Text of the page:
After so many posts on so many different subjects, we realized we had yet to tell you about our most illustrious neighbor, the Basilica of Santa Maria Novella. For this very purpose, today I went to visit it.
In 1121 it was already a monastery for Dominican friars; in 1470 it was expanded to its current appearance when Leon Battista Alberti completed the facade’s upper part. Though alterations have been made to the interiors over the centuries, a great many masterpieces are still there.
The church is entered through the Avelli cemetery to the complex’s right. An interesting detail about this courtyard (that doesn’t have to do with art) is that its cypresses are home to thousands of starlings who take shelter here at night in the cold months. Should you happen to be in Piazza Santa Maria Novella at dusk or dawn, look skyward and you can admire the movements of these flying “commuters” who go on their hunt in the mornings in the Florentine countryside and come back at sunset to sleep in the warmth of the city.
Coming into the Basilica’s main structure, at first I was a bit disappointed by how dark it was, but as I got closer to the altar light started to spread from the gorgeous stained glass windows in the apse. Walking up the naves, we come across masterpieces by timeless masters like Giotto, Duccio da Buoninsegna, Masaccio, Orcagna, Ghiberti, Ghirlandaio and many others. The part of the Basilica that most fascinated me is hidden behind the main altar. This is where the Tornabuoni Chapel is located. At its base there is a semi-circle of wooden pews typical of monasteries and a great carved lectern; the walls and ceiling feature magnificent frescoes by Ghirlandaio. A gorgeous stained glass window creates a magical atmosphere. The small, magnificently decorated sacristy has a little shop selling mostly guides and pictures of the basilica and holy images. Here you won’t see the junk too often sold in Florence’s souvenir shops.
Because taking pictures of the church interior is forbidden, the interior pictures are stock footage.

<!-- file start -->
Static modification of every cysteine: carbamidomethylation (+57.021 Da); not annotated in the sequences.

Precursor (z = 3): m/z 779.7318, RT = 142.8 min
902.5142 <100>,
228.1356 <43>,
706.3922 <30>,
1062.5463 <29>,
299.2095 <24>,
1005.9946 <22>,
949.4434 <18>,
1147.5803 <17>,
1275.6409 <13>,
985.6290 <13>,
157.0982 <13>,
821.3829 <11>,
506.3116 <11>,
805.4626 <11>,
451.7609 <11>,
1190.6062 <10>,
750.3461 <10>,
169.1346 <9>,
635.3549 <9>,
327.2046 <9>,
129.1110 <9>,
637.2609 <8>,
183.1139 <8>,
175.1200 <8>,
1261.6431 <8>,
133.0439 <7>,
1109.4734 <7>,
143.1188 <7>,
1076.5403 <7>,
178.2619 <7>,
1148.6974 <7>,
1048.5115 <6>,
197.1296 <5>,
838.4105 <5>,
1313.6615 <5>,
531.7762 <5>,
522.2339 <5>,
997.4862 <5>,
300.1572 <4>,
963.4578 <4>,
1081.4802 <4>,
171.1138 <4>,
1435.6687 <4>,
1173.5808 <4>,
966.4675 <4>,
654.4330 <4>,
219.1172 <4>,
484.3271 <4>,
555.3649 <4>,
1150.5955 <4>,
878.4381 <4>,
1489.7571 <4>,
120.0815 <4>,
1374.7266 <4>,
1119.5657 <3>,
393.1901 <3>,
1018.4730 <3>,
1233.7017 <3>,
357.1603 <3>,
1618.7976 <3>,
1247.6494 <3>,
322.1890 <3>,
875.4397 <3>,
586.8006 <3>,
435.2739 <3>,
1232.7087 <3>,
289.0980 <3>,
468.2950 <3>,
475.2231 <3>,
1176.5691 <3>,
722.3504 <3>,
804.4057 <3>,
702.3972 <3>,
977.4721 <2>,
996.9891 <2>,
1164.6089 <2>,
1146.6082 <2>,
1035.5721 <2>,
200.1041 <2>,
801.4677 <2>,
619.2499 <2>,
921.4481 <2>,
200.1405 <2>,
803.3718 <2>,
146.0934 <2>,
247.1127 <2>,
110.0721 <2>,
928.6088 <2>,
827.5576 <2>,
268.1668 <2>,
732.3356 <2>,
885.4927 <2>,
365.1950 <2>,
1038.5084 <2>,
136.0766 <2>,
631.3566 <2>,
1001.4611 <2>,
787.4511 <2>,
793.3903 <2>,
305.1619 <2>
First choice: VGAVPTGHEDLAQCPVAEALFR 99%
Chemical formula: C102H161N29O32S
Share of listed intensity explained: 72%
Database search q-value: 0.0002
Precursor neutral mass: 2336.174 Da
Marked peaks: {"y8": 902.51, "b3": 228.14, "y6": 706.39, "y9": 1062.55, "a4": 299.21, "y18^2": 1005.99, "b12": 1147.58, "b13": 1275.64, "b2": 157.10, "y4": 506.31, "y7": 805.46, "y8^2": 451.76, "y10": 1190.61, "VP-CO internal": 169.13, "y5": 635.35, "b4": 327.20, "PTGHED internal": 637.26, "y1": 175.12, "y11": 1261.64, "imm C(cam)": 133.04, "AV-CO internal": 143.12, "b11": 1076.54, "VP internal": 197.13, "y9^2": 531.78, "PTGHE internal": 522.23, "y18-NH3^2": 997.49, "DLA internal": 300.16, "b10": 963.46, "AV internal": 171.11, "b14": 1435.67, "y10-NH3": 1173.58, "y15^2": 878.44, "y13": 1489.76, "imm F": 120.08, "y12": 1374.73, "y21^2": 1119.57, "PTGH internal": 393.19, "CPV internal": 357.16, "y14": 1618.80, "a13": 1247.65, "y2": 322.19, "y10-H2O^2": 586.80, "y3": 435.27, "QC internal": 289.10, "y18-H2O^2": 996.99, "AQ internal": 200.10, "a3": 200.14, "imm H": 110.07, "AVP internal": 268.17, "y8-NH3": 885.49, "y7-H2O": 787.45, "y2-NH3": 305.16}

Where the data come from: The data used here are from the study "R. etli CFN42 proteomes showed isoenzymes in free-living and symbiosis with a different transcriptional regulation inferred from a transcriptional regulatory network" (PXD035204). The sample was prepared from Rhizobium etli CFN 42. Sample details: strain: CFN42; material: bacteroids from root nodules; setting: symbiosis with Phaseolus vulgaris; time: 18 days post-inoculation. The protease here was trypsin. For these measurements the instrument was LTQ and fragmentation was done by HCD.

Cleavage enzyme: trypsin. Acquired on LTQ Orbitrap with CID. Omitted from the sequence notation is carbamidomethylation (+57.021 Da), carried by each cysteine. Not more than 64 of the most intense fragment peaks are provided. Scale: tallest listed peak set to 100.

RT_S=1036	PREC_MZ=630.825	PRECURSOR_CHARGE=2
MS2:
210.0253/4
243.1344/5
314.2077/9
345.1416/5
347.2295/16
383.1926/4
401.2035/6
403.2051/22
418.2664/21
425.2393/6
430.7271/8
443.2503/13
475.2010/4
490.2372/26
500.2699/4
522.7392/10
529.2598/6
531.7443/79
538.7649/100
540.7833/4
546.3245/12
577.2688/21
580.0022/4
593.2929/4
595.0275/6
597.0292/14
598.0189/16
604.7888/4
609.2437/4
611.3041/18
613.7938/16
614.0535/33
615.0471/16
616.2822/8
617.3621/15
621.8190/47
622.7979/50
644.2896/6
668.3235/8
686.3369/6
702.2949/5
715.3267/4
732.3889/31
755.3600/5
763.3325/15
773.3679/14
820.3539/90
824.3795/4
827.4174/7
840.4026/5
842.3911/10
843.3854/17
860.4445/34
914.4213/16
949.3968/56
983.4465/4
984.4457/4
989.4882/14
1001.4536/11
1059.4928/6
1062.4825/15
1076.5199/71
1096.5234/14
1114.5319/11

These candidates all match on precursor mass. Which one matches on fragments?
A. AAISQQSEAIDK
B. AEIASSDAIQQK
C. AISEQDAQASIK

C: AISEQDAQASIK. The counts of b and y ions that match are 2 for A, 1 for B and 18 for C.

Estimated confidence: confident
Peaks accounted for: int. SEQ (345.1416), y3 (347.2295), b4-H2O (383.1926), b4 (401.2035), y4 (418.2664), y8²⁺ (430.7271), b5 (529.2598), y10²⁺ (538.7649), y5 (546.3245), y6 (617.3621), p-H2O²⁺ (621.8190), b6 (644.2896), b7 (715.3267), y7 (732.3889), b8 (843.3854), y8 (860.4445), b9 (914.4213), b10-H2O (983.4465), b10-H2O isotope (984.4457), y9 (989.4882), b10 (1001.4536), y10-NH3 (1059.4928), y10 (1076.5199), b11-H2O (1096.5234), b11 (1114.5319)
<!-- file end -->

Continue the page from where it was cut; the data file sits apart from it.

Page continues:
Once outside of the church, we go into the museum, which has many cloisters and rooms.
The first we come to is the Green Cloister at the center of the complex. It’s a true pity that only a few of the frescoes adorning its walls are still in good condition.
From this cloister we go into the beautiful Spanish Chapel, entirely frescoed with religious scenes. Taking the long corridor adorned with many stone plaques, we come to the small Cloister of the Dead, whose main function was for funerals.
Another corridor leads both to the Ubriachi Chapel and the Great Chapel. The Great Chapel is closed to the public because it is part of the school of Marshals and Brigadiers of the Carabinieri; it opens only for special occasions. I have to say that is a shame because the frescoes we can see in the distance depicting the story of St. Dominic seem marvelous.
The Ubriachi Chapel is not named for the Italian word for “drunkards”, as one might think, but for the illustrious Florentine Ubriachi family who commissioned it. This chapel and the refectory are the site of a truly beautiful exhibition of sacred vestments, reliquaries and other sacred objects. Some frescoes were relocated here to protect them from the elements.
During my visit I saw that a restoration site had been set up with several works waiting to be returned to their former glory.
There is much more to say about the Basilica of Santa Maria Novella, but I’ll hold back so you can come to Florence and discover them yourselves. You won’t be disappointed.
Check its hours at the site www.chiesasantamarianovella.it.
English translation by Miriam Hurley